Remember that the driving factors for ad relevance are just positive and negative actions. If your ad isn’t spurring on positive actions, you need to make it more compelling. Conversely, if your ads are causing a lot of people to hide them, you need to figure out why and fix the problem. Often this is a frequency issue, but it can also be due to offensive copy, poor targeting, or other issues.
How Should You Use Relevance Score?
At the end of the day, relevance score is just a monitor. It does not have any direct influence on anything, and an ad can perform the same with varying relevance scores just at different times.
Keep an eye on it, and note which ads have high scores and which have lower scores. Correlate this to your ad performance, and keep that in mind as you create new ads. Model new ads after older ads that had higher scores. There’s really not much else you can or need to do.
Facebook’s New Scores
Now, here’s an interesting twist to this article. Facebook, throughout 2019, is rolling out three new scores. These new scores are “ad relevance diagnostics” and are meant to help you make sense of your ads in a way that one single number never could.
You may not have these three new scores yet, and I don’t either, so I’m just reporting based on what Facebook has made public with them so far. Here’s what we know.
The first of the three new scores is Quality Ranking. Quality ranking is one of three linked metrics for ad relevance. Quality ranking is a rank of the perceived quality of your ads compared to other ads with the same audience.
Quality ranking can be Above Average, Average, Below Average, Below Average, or Below Average. Wait, what?
Each of these actually has a percentage of ads attached to it. You have Below Average (Bottom 10% of ads), Below Average (Bottom 20% of ads), Below Average (Bottom 35% of ads), Average (the 35th to 55th percentile ads) and the better ads. Yes, it’s a little confusing, but all you really need to know is that you want to strive for ads that are above average.
The second of the three new scores is Engagement Rate Ranking. This is a different dimension of ad relevance and is focused on explaining how your ad is expected to perform in terms of engagement actions. Clicks, reactions, comments, shares, and other forms of engagement are all good metrics, and this score estimates how an ad will perform.
Again, this metric has the same percentile distribution for above and below average, and it’s also a comparative metric. It ranks your ads amongst other active ads targeting the same audience set. It’s also only available on ads that have engagement as a possible action; impression ads, reach ads, and value ads – among other types – can’t get this metric.
The third of the three new scores is Conversion Rate Ranking. This again has the same distribution of above and below average segmentation. It’s an expectation for the conversion rate for your ads, again compared to the same target audience.
Keep in mind, however, that a conversion rate metric compared by audience is not necessarily a valuable metric. Even Facebook acknowledges it.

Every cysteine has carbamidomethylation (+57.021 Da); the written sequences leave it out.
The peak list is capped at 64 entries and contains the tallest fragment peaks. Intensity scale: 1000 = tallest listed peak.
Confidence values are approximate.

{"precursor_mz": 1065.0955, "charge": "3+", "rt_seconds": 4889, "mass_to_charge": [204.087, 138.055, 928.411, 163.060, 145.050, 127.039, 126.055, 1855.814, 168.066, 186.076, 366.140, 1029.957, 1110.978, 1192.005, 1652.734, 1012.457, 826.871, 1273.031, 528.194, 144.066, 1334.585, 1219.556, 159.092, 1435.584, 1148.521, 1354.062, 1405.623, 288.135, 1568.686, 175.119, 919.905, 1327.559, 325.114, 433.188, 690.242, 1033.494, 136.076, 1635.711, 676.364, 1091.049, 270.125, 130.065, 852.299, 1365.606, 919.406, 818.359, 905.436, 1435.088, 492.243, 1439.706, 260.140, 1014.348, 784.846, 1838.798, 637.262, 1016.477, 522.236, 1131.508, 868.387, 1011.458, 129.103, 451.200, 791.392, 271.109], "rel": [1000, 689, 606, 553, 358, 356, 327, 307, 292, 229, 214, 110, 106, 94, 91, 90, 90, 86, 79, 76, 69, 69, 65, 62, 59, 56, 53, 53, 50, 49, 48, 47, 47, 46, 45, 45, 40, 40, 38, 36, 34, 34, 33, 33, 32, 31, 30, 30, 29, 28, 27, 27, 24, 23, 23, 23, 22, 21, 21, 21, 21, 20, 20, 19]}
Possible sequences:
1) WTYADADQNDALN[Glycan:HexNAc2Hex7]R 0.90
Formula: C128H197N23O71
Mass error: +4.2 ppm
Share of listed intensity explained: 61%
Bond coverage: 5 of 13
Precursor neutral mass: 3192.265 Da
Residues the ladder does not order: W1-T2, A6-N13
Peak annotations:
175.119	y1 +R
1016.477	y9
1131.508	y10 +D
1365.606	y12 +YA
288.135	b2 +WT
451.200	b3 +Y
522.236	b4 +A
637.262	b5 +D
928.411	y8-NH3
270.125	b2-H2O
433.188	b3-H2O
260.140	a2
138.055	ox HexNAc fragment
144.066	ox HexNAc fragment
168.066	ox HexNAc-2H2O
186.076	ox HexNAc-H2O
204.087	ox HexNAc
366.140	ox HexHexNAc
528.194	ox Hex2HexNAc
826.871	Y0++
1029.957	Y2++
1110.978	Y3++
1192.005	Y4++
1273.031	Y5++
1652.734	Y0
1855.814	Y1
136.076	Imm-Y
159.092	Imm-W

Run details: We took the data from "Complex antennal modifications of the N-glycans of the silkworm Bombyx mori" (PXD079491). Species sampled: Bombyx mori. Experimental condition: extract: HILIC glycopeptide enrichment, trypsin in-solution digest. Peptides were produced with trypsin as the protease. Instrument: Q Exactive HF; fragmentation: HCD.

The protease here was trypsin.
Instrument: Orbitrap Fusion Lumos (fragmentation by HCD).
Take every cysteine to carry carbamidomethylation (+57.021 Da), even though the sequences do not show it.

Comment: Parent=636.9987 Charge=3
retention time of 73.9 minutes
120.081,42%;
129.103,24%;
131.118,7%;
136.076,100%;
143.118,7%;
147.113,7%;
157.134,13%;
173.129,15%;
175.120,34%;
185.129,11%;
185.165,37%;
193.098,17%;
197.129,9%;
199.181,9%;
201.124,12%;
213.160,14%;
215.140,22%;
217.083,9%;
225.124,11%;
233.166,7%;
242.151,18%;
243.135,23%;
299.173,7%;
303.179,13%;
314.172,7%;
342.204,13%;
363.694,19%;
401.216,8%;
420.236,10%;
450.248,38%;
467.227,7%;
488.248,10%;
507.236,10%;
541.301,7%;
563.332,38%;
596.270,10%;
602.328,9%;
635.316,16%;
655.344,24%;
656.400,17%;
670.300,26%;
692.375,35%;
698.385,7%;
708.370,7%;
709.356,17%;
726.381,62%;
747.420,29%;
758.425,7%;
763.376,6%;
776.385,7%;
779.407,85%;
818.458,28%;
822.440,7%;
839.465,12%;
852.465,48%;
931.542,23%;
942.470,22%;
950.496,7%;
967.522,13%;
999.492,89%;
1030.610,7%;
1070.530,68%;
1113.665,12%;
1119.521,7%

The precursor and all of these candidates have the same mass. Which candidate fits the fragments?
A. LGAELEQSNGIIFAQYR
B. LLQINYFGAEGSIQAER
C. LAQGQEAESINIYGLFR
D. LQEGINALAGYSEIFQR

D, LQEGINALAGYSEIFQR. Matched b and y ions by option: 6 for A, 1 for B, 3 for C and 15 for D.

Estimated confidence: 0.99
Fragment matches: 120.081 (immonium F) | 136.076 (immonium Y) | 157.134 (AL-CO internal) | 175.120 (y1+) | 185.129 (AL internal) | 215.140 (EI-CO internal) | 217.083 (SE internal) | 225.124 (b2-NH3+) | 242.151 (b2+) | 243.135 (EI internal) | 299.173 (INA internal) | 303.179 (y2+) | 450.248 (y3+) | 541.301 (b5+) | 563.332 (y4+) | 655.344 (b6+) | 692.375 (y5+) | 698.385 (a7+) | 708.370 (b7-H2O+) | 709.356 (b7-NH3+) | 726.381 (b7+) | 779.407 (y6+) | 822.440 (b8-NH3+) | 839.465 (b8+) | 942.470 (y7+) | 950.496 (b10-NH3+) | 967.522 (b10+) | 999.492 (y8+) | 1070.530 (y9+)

- “Some products and services naturally exhibit lower conversion rates than others competing in the same ad auction. High-price or high-consideration products like jewelry should expect lower conversion rate rankings than lower-price or lower-consideration products like t-shirts.”
Facebook provides an interesting table with each of the possible results for each of the three metrics. I’ll go over it here, but you can read along at this link.
- If all three metrics are average or above, you’re good to go. Your ads are fine and you can optimize elements like targeting, landing pages, and bids to increase conversions.
- If only quality is below average, your ad is likely going to be perceived as low quality compared to other ads the audience sees. Try to take actions that improve the quality of your ad images, ad copy, or targeting.
- If only your conversion rate is below average, your ad just isn’t going to convert. Generally, this means you should focus on trying to either target an audience more likely to convert, or improve your call to action. This, of course, assumes you aren’t actually converting; some ads have a below average conversion rate but are still working fine, like mentioned in the quote above.
- If only the engagement rate is below average, your ad just isn’t spurring interest in your audience. You need to take action to make it more engaging, either by making it more eye-catching or by encouraging interactions. You may also want to improve targeting to reach a more interested group of people.
- If only quality is above average, you have a great at that’s targeting the wrong people. You need to figure out how to make it more engaging and capture more audience attention to convert.
- If only the conversion rate is above average, your ads aren’t very good but are working to get conversions regardless. Your ads may be just fine, but if you improve the quality of your ad copy anyway, they might work even better.
- If only your engagement rank is above average, people are engaging with your ads but not doing anything else with them. You need to improve your copy and your offer to encourage more than superficial engagement.
- If all three metrics are below average, you just have a pretty bad ad. Either figure out how to improve it in every category, or scrap it and start from the ground up again.
Keep in mind that this is all estimated and it’s all comparative. If your ads are accomplishing your goals despite lower metrics, you don’t need to change anything. You can, and you may be able to improve them if you do, but it’s not always necessary.